BTW I also expect that the convoy participants have been infiltrated by both Canadian and US intelligence and police agencies. By their own standards, they would be derelict in their duties if they had *not* done so.

"Here in Canada, we’re supposed to be guided by a commitment to “peace, order, and good government,” none of which have been on display in Ottawa over the last two weeks."
Can finally agree with Max on one item. Good Government has definetly not been on display. JT showing his true capabilities when people refusing to follow his narrative. Hide in cabin for a week only to then run away from his job in Parliment. He and his paid for MSM followers are so determined to stick to the narrative that they didn't even consider an exit plan if the "fringe minority" (which turns out to be 25% to 55% of the population depending on your source) decided to firmly push back. The narrative was also too short term focussed and did not consider reduced effectiveness.
In your bubble Max you like to say we are free but these mandates are one little piece of freedom chipped away and JT would have no problem taking another chip or two once this precedent has been set.
If the comment by Omar the Transportation Minister is not a clear indication. Take their licenses because they are protesting. But you are free to protest. Will cost you your livelihood but you can protest.
For the size of the protest I would the peace and has been pretty good. Minimal arrests, no burning buildings, its a good day.

A troll on the National Observer. Imagine that.

Meanwhile, Trudeau hasn't budged a single millimetre on federal mandates, which is showing uncharacteristic strength for an otherwise milquetoast leader. Belying the poor observation skills expressed above, he has been active in parliament for the past week. MSM showed dozens of clips of the exchanges in parliament, but of course you believe the everyday media is from Mars and wouldn't have noticed. Ottawa residents have had their freedom rescinded by the convoy, Poilievre will face his own Ottawa constituents in the next election after he condoned their being taken hostage and politics by hooliganism, Ontario manufacturing is losing jobs and taking a hit from the Ambassador Bridge tragic comedy show, a pair of protestors were arrested for attempted arson of an Ottawa apartment building after residents asked truckers to stop blowing their klaxons at night, two Ottawa friends of ours who are Oriental were repeatedly harassed by protestors using blatant racist language and for wearing masks, QAnon science drives the anti-mandate believers to be so distracted they're willing to sacrifice their life savings to put an entire city under a totally unfree siege to express nebulous meanings of "freedom" which is really similar to religious zealots willing all their possessions to cult leaders, etc. etc. etc.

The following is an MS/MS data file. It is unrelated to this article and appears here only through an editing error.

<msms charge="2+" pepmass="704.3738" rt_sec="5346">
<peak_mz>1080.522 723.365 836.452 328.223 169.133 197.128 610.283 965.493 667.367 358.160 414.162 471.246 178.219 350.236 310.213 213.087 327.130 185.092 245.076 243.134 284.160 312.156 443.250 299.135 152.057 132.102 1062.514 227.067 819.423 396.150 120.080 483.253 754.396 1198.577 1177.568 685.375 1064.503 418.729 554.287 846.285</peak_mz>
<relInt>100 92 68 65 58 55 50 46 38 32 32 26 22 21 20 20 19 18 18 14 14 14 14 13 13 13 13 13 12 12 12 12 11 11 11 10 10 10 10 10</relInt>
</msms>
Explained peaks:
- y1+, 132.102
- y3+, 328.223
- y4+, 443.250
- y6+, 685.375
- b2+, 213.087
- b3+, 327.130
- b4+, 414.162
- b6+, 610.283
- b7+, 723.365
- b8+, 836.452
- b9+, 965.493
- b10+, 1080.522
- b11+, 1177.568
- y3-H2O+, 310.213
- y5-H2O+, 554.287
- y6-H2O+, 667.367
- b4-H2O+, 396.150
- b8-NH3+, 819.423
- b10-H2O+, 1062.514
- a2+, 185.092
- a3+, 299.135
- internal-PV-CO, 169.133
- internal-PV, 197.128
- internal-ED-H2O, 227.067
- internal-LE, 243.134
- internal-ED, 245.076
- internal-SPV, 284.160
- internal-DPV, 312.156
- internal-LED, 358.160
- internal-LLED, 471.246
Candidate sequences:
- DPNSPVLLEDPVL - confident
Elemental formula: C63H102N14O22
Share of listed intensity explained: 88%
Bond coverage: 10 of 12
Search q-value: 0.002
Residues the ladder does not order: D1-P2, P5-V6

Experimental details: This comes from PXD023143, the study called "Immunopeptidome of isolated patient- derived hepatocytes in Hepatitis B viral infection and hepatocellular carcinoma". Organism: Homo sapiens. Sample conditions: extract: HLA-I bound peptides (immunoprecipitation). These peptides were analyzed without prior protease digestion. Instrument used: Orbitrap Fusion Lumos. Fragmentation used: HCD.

This too shall pass. Ottawa is undergoing a trying education. It will be better prepared next time.

"Poilievre will face his own Ottawa constituents in the next election after he condoned their being taken hostage and politics by hooliganism,"

Actually I can easily see him as party leader deciding to run for a much safer seat elsewhere, such as Alberta, rather than taking a chance on running again in his Ottawa riding. And the Alberta MP who steps down to make room for him will end up in the Senate, as is the tradition.

Here is the anti-vaxxer behavior that Edmonton Police tolerate: